Thursday, July 23, 2009

How to Acquire Wisdom

In Mishlei (13:10) the verse says, "Only by willfulness is strife fomented; but wisdom is with those who take counsel."

The Vilna Goan tells us that "Only by willfulness is strife fomented" is referring to someone who is unwilling to budge from the understanding that they achieve through their own learning. Someone who specifically needs to always be right is a person that is always causing strife, because they are never willing to hear the other opinions involved. On the other hand the phrase "But wisdom is with those who take counsel" means that the true way to acquire knowledge is to take advice from everyone. A person must listen to every opinion with an open mind, in Torah learning, before coming to a final conclusion. This is what the Mishna in Pirkei Avos (4:1) means when it says, "Who is wise? Someone who learns from every person." The Vilna Goan tells us that true wisdom is found by those people who are always asking for other people's advice.

The Meiri on this mishna in avos tells us that in order for a person to truly learn they need to approach the subject they are learning without haughtiness and assumed authority. For example, a person should never say to themselves, "How can I learn anything from so and so." A person should view every person as having something to offer them and then they will truly be able to learn and acquire wisdom.

However, the Meiri brings up a Gemorah that seemingly says the opposite of this teaching. In Chullin (18B) there is a discussion about what Rav and Shmuel said about a certain type of animal slaughter and whether it was kosher. Rav Yosef comes and says what he heard was the teaching of Rav and Shmuel on the subject. However, the Gemorah goes on to tell us that Rav Zeira ate meat that would be unkosher according to Rav Yosef's understanding of Rav and Shmuel. When this was pointed out to Rav Zeira he said, "Who says Rav and Shmuel says this? Yosef the son of Chiya?!?! He learns from anyone." When Rav Yosef heard what Rav Zeira said he was very upset and he exclaimed, "Did I learn this teaching from just anyone?! I learned it from Rav Yehuda!" This Gemorah seems to be saying that one should not learn from anyone, but only recognized scholars. How do we reconcile this apparent contradiction?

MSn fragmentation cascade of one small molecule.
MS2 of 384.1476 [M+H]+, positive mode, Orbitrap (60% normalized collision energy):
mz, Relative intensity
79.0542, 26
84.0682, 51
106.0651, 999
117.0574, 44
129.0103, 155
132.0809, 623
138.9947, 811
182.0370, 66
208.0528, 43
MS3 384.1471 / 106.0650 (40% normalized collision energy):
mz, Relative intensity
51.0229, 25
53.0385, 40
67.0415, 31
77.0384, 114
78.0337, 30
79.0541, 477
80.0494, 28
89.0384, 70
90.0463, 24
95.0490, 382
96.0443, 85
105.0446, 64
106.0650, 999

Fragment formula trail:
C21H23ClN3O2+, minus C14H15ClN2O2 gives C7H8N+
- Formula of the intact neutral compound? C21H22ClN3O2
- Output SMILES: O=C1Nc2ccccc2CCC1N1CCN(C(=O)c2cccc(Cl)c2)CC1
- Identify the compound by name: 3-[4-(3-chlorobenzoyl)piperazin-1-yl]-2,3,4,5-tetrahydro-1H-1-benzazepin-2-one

The Meiri tells us that it is possible to say that in specific areas there are always people that one should turn to for answers. For example, if there is a talmud of a Rabbi, that talmud most likely knows what his Rebbe said better than some random guy. That is the point of the Gemorah, that in a specific area there are some people better to listen to than others.

The Mishna in avos, says the Meiri, is different. The Mishna in avos is giving a general rule for how to find a person that is an expert in a certain area. A person needs to be willing to listen to all people because an expert might be found in the most uncommon of places. For instance, who would have thought that a boy that went to a modern orthodox high school in Skokie, Illinois would become Rav Nosson Tzi Finkel? The point of this Mishna is to teach us not to judge a book by its cover, rather we must learn from everyone. This will allow us to find all the wisdom that is available.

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